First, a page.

Friends, this week I have a favor to ask: I'm writing a story and I want to hear from you. Specifically, I want to talk about how you follow political news these days and how it makes you feel — whether the barrage of evening push notifications is giving you hives, whether you've given up on Twitter, whether you're obsessively following every twist and turn in this wild news cycle. If you're interested in rocketing to fame in the pages of your local newspaper you can get get in touch via my email at the top of this story.

And, as always, you're getting this because you signed up for a newsletter on President Trump and how his policies affect Philadelphia. If you like what you read, please forward this to a friend! If you are the recipient of said forward, you can sign up to get this newsletter in your inbox, for free, every week, here.

-Aubrey Whelan

Today, let’s talk about Jeff Sessions.

What’s at stake

We're in the middle of a positively wild news cycle — Spicey, we hardly knew ye — fueled mostly by a series of increasingly feverish tweetstorms from President Trump. Much of the president's ire has focused on his attorney general, Jeff Sessions — beginning with Trump telling the Times last Wednesday he never would have hired the former senator from Alabama if he'd known he would recuse himself from the Russia investigation.

His boss has been tweeting almost constantly about him since then: calling him "beleaguered" and his positions "weak" and, perhaps most significantly, questioning why he hasn't investigated Hillary Clinton.

The local angle

On Friday, with rumors swirling about his resignation, Sessions came to Philly, a sanctuary city whose mayor is a vocal critic of the Trump administration, to talk about the dangers of sanctuary cities. This went about as well as you would expect.

After Sessions said he believed local police want to help the feds enforce immigration law, but are hamstrung by their cities' sanctuary policies, Philly Police Commissioner Richard Ross told reporters he didn't think local police should be involved in immigration enforcement at all. A few hours later, the Post reported that, during the election, Sessions may have discussed campaign matters with the Russian ambassador, something he'd previously denied.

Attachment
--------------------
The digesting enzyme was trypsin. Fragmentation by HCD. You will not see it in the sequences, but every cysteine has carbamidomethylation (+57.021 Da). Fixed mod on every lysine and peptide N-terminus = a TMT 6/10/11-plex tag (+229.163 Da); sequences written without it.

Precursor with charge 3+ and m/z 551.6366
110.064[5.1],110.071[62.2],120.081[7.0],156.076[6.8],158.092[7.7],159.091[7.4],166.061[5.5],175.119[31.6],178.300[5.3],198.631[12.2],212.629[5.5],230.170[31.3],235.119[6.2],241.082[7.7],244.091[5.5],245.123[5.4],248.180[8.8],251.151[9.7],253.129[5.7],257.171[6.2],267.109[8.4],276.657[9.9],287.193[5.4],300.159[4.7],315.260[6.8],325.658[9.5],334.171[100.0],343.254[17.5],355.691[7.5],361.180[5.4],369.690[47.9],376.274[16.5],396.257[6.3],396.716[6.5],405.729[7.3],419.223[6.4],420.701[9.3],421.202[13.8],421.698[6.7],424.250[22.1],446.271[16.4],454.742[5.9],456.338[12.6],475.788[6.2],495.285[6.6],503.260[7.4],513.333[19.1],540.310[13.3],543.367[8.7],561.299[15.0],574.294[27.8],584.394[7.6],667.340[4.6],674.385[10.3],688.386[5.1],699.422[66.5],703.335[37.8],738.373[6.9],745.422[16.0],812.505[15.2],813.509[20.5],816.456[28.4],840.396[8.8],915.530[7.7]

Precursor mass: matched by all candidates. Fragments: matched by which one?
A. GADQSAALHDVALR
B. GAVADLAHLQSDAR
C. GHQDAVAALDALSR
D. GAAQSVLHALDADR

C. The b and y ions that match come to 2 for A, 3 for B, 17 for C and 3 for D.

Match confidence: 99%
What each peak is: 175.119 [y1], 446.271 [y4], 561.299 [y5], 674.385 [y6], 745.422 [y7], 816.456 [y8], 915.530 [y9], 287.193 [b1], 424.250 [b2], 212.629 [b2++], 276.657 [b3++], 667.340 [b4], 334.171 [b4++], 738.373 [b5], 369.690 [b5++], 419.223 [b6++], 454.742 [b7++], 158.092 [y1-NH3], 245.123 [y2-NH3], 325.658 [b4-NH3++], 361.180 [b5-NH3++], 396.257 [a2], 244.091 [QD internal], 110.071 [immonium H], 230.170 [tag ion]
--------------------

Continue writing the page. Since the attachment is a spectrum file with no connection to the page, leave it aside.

What’s ahead

This isn't  really about Jeff Sessions' terrible, horrible, no good, very bad week. It's about the way President Trump talks about the Russian investigation, and about his staff, and about his own power — something he's defining, in real time, on Twitter, as he discusses his ability to pardon people and muses about investigating political rivals. It's about how this kind of rhetoric is something we're increasingly inured to.

Practically speaking, if Sessions resigns or Trump fires him, his replacement could temporarily skirt the confirmation process if Trump makes the appointment during a congressional recess. And my colleague Chris Mondics has a good breakdown of what to watch for in the event of a Sessions firing: political uproar, a boost for Trump's base and an effort to curtail or fire Robert Mueller, the special counsel heading the Russia investigation.

What they’re saying

"Who the hell wants to speak about politics when I'm in front of the Boy Scouts, right?" President Trump, addressing 40,000
— Boy Scouts at their national jamboree last night. He proceeded to spend much of the speech talking about politics.

In other news

  • Senate Republicans are voting on their healthcare bill today — well, they're voting on a procedural measure to open debate on the bill. But no one's quite sure what bill they'll actually debate — whether they'll opt to repeal and replace the Affordable Care Act or just repeal and delay, giving themselves two years to come up with a replacement. PA Sen. Pat Toomey, who helped author the bill, told my colleagues Chris Brennan and Jon Tamari yesterday that he doesn't know what he'll be voting on. Heady times! The Senate convenes at noon.
  • The Trump administration declined to renew contracts with two companies charged with helping people sign up for the ACA in 18 cities, including Philadelphia. Critics worry that this, combined with a shorter healthcare enrollment period, is a sign Trump is making good on his occasional musings about letting Obamacare fail, the Associated Press reports. Medicaid and Medicare officials say the companies had only worked with a minute fraction of the overall number of people who got coverage under the ACA, and that other federally funded programs do the same job.
  • Jeff Sessions recently announced that he's expanding the federal government's use of civil asset forfeiture, long a controversial issue in Philly, which allows local police to seize cash and property in criminal investigations — and which critics on both sides of the aisle say funds police and prosecutors at the expense of people who often have nothing to do with those investigations. Under Sessions' expansion of the "adoptive forfeiture" program, state and local police in areas that have banned civil forfeiture could ask the feds to seize property on their behalf — and still reap some of the profits from it. But it won't apply in Pennsylvania — the state's civil-forfeiture reform law, passed earlier this year, specifically bans adoptive forfeiture.

What I’m reading

A non-political palate cleanser

Pete the Parrot, in recovery.
Penn Vet
Pete the Parrot, in recovery.

Here is a story about Pete, a parrot from Allentown for whom Penn Vet is designing a 3D printed prosthetic leg.